My review of Building School 2.0 by Chris Lehmann and Zac Chase is live over at Middleweb, and I highly recommend this book for its smarts, and its philosophy of education and learning, and for the lively writing and musings of these two talented educators.
My latest column at Middleweb is a humorous take on an ethnographic study of my four classes of sixth graders. I was trying to have some fun, even as I was thinking of the trends of class characters that can emerge after a few weeks of teaching into the new year.
Over at Middleweb, I reviewed a new book about “connected reading” by Kristen Hawley Turner and Troy Hicks. They push our thinking about the ways that Connected Learning principles can take root with adolescent readers.
It is a thoughtful book that looks at classroom practice and the ways in which Turner and Hicks were doing the “connected reading” even as they were writing the book itself. (I am sucker for that kind of reflective writing)
The comic I share above was my way of putting connected reading practice into reality, as I mapped out how I came to review the book and then am asking readers at Middleweb to extend the conversation even further.
My latest column over at Middleweb is an interview with my Western Massachusetts Writing Project (and musician) colleague, Michael Silverstone, and his writing partner, Debbie Zacarian, about their new book, In It Together, that looks how to establish and build school partnerships with families and organizations in order to enrich the learning lives of all students.
Here are a few quotes that I think speak to what they are talking about:
… expending energy in the direction of collaboration leaves you with more energy than you started with. It’s kind of a paradox. I’ve come to know that isolation depletes my energy sooner or later. I’ve had supremely satisfying times in my own little classroom world, but after a while, going solo gets draining. — Michael Silverstone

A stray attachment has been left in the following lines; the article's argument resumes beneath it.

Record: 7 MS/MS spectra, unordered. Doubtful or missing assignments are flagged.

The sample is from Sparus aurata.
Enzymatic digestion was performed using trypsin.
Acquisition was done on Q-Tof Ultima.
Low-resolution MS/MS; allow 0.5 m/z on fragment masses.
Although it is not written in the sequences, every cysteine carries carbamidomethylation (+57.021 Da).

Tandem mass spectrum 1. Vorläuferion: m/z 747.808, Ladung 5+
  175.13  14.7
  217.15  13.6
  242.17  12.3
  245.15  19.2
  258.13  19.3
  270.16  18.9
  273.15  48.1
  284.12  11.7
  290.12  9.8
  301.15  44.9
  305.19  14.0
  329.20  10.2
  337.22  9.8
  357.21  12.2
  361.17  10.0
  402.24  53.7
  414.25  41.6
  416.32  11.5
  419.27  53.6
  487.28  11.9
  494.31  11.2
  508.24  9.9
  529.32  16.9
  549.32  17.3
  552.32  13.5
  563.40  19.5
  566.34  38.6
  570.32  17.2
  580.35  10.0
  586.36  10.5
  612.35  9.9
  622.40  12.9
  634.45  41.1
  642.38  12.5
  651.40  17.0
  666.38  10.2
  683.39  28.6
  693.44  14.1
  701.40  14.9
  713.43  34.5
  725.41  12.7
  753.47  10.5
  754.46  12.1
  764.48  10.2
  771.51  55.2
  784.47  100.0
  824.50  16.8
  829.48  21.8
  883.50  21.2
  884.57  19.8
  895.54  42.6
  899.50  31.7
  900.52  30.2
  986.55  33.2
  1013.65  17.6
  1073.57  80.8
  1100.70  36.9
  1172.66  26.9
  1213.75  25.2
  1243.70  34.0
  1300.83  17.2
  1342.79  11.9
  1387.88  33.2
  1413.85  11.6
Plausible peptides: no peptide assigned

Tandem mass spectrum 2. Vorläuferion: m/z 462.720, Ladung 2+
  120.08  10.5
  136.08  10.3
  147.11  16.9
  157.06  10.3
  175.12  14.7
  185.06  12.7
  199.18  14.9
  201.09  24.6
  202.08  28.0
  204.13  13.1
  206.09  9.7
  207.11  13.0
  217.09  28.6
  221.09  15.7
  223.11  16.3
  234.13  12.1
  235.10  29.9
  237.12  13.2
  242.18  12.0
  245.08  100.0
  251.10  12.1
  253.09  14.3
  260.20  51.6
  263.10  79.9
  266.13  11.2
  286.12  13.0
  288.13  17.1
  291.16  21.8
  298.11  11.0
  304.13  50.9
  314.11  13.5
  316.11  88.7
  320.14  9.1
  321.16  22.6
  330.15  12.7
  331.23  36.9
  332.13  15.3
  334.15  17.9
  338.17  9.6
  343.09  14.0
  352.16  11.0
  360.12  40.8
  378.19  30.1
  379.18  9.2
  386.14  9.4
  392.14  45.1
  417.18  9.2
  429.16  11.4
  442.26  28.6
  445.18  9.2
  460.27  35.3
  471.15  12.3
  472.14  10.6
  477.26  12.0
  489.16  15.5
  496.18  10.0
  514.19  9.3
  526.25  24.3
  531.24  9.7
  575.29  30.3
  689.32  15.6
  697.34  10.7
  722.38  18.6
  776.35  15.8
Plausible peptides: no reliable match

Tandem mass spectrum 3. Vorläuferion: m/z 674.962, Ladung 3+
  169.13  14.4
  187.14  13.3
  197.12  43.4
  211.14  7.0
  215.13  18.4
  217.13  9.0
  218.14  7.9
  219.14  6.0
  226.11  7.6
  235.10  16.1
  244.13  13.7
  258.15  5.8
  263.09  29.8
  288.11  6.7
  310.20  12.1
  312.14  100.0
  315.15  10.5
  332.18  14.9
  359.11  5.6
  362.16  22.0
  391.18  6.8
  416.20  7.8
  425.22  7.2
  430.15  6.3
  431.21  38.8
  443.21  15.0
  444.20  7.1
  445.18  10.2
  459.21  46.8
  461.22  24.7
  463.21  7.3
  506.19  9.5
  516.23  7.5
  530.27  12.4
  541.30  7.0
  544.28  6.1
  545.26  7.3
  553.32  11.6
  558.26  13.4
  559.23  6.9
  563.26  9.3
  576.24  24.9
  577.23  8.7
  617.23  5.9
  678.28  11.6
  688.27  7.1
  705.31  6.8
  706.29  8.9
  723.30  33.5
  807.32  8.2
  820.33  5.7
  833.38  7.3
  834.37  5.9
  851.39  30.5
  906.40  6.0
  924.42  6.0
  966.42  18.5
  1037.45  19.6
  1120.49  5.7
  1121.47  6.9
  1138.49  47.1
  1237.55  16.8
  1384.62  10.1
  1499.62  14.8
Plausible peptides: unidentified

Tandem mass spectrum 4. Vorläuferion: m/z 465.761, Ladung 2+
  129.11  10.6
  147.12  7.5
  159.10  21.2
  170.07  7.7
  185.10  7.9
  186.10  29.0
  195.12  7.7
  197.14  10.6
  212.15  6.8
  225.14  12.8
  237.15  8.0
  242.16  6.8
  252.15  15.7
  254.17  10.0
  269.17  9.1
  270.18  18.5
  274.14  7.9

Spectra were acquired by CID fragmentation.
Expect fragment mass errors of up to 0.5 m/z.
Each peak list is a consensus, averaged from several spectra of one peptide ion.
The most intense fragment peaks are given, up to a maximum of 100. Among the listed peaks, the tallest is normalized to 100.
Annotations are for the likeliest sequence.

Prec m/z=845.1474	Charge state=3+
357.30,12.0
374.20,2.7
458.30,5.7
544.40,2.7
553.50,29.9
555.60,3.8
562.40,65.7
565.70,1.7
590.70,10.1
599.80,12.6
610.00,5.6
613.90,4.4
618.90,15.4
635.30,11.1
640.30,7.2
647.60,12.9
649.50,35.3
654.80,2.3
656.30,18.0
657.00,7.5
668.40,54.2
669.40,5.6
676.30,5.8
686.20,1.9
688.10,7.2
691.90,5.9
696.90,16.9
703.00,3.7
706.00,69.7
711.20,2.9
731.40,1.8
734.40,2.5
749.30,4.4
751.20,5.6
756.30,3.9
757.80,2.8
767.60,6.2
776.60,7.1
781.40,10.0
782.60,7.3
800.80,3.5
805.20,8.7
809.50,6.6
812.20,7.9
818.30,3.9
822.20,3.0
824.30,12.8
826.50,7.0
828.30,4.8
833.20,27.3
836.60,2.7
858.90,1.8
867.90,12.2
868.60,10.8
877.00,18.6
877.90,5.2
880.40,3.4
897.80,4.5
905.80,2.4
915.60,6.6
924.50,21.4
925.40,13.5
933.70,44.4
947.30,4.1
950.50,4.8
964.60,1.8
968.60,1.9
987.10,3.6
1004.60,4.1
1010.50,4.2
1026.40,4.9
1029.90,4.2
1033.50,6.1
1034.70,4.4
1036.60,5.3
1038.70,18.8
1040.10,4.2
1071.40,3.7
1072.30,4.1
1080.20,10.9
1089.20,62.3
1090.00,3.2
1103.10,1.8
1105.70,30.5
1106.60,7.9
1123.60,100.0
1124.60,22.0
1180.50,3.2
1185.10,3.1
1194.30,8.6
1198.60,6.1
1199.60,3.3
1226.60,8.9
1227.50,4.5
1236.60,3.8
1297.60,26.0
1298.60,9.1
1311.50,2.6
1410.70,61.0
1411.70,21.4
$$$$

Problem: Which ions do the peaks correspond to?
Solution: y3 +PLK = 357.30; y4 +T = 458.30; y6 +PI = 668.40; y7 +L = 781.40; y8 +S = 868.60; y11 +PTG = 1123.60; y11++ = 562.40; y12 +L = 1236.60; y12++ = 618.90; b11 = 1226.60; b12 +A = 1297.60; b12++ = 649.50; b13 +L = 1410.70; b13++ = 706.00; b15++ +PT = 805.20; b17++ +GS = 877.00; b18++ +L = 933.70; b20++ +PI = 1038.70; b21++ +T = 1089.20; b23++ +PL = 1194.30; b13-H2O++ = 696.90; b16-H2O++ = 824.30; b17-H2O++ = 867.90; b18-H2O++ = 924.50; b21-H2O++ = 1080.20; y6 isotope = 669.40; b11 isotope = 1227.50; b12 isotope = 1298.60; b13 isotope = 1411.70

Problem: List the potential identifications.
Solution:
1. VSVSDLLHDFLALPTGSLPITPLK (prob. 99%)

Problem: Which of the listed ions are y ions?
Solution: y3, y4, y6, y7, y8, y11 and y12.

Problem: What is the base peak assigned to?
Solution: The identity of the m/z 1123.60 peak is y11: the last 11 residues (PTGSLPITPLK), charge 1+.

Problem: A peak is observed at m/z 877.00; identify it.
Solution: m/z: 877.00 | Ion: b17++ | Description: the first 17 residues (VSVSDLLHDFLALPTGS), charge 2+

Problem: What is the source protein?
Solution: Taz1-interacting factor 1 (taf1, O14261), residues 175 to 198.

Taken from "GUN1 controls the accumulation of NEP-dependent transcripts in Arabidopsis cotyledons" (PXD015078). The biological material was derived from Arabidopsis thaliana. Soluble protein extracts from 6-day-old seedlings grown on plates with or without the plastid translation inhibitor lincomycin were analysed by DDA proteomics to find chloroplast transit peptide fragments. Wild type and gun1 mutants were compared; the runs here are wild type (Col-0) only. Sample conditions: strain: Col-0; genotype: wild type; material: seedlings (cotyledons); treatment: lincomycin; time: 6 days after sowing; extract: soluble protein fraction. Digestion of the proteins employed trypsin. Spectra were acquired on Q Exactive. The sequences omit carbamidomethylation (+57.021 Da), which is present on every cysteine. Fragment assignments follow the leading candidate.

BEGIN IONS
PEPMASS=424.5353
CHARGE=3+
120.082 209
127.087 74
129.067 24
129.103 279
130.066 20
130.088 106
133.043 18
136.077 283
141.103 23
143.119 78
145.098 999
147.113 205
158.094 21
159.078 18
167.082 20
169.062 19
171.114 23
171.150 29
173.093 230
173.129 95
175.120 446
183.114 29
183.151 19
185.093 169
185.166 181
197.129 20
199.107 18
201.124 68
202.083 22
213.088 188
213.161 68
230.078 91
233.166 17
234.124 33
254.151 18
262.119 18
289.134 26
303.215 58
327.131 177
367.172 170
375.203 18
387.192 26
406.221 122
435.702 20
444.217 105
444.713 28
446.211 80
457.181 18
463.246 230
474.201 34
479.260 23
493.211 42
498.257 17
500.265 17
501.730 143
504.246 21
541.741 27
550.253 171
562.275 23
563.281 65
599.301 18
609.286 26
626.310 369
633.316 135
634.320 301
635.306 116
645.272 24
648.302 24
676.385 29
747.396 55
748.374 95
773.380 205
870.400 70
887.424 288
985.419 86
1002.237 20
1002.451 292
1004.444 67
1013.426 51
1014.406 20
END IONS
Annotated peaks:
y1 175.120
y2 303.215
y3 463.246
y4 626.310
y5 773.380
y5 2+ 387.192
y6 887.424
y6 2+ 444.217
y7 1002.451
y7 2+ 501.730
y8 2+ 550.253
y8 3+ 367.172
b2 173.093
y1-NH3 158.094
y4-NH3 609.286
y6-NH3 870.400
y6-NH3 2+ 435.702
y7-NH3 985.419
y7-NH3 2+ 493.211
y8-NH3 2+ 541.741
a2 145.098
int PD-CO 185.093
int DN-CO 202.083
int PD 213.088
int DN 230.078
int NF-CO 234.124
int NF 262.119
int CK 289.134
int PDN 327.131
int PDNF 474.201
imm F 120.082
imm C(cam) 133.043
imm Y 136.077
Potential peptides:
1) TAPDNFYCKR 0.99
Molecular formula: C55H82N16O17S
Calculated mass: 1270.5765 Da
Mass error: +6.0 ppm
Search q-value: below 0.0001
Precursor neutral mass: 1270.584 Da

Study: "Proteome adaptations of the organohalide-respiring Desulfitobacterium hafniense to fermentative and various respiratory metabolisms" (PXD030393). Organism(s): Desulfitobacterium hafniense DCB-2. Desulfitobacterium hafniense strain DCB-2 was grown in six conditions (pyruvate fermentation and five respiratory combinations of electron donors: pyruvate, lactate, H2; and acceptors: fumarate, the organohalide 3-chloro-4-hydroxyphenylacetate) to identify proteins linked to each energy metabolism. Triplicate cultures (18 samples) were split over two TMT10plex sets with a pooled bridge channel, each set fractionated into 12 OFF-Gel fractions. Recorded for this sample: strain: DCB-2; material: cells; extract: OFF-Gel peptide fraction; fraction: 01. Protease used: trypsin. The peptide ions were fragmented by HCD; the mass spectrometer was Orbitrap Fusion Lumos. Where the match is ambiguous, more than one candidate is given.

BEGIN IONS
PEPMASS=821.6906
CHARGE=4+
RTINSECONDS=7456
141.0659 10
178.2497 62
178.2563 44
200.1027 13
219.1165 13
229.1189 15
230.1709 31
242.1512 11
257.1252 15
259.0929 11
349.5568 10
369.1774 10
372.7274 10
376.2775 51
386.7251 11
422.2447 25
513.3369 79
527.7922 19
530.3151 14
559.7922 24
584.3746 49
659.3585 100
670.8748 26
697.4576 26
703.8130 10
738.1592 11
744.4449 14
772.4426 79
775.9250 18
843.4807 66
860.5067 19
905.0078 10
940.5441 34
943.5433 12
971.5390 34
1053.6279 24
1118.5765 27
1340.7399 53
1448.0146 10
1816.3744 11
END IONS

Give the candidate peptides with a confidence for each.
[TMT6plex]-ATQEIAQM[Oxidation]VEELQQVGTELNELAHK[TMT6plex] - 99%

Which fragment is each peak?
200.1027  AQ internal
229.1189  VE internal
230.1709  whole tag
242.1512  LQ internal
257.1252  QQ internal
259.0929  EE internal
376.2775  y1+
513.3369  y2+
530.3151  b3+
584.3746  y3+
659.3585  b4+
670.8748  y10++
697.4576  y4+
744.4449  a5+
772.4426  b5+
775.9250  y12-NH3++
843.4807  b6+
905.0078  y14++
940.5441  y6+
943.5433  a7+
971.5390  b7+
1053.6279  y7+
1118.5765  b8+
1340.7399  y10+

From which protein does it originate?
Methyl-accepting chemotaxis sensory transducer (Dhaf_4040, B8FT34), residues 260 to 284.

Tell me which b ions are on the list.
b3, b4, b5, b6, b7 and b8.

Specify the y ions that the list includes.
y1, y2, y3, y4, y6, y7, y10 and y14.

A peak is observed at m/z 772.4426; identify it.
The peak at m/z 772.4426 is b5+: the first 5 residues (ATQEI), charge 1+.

Tapping into the experiences of our families greatly helps us in building these connections, and the possibilities for doing this are wonderfully endless. For example, some students might have a parent or sibling who is deployed, and others might have a family member who fled their home country. Both groups have depth of knowledge on this topic of study and can greatly help our instruction to come alive. — Debbie Zacarian
I think the Q&A format brought out some interesting insights from Michael and Debbie that is worth a read as the school year begins and we look to the community of our classroom and beyond for support and inspiration.
My recent post over at Middleweb is a collaborative writing piece with two teachers at an urban middle school. The article captures a year-long professional development facilitated by the Western Massachusetts Writing Project that centered around classroom inquiry projects, and what we all learned.
My latest blog post over at MiddleWeb explains how I asked my students to assess me as their teacher. I used Google Forms and collected responses, trying to get a handle on how their school year has gone from their perspective.
My latest post over at Middleweb is about a poetry project in which my students not only write digital poems, but learned about the use of image and citation, and the underlying structure of the Internet itself: the hyperlink.
Speaking of technology and writing, spend a few minutes watching this video. Brad Wilson gave a short Ignite talk at MRA (Michigan Reading Association) on how to shift away from talking about technology itself and instead, to talk about writing. He lays the blame for students not fully engaging in writing in a digital age to teachers, and then shows a potential path forward.
My latest blog post over at Middleweb explores how to talk about race, and how difficult it can be with sixth graders. It was all sparked by a unexpected question by a student, who asked why some people can use the “n word” but others can’t.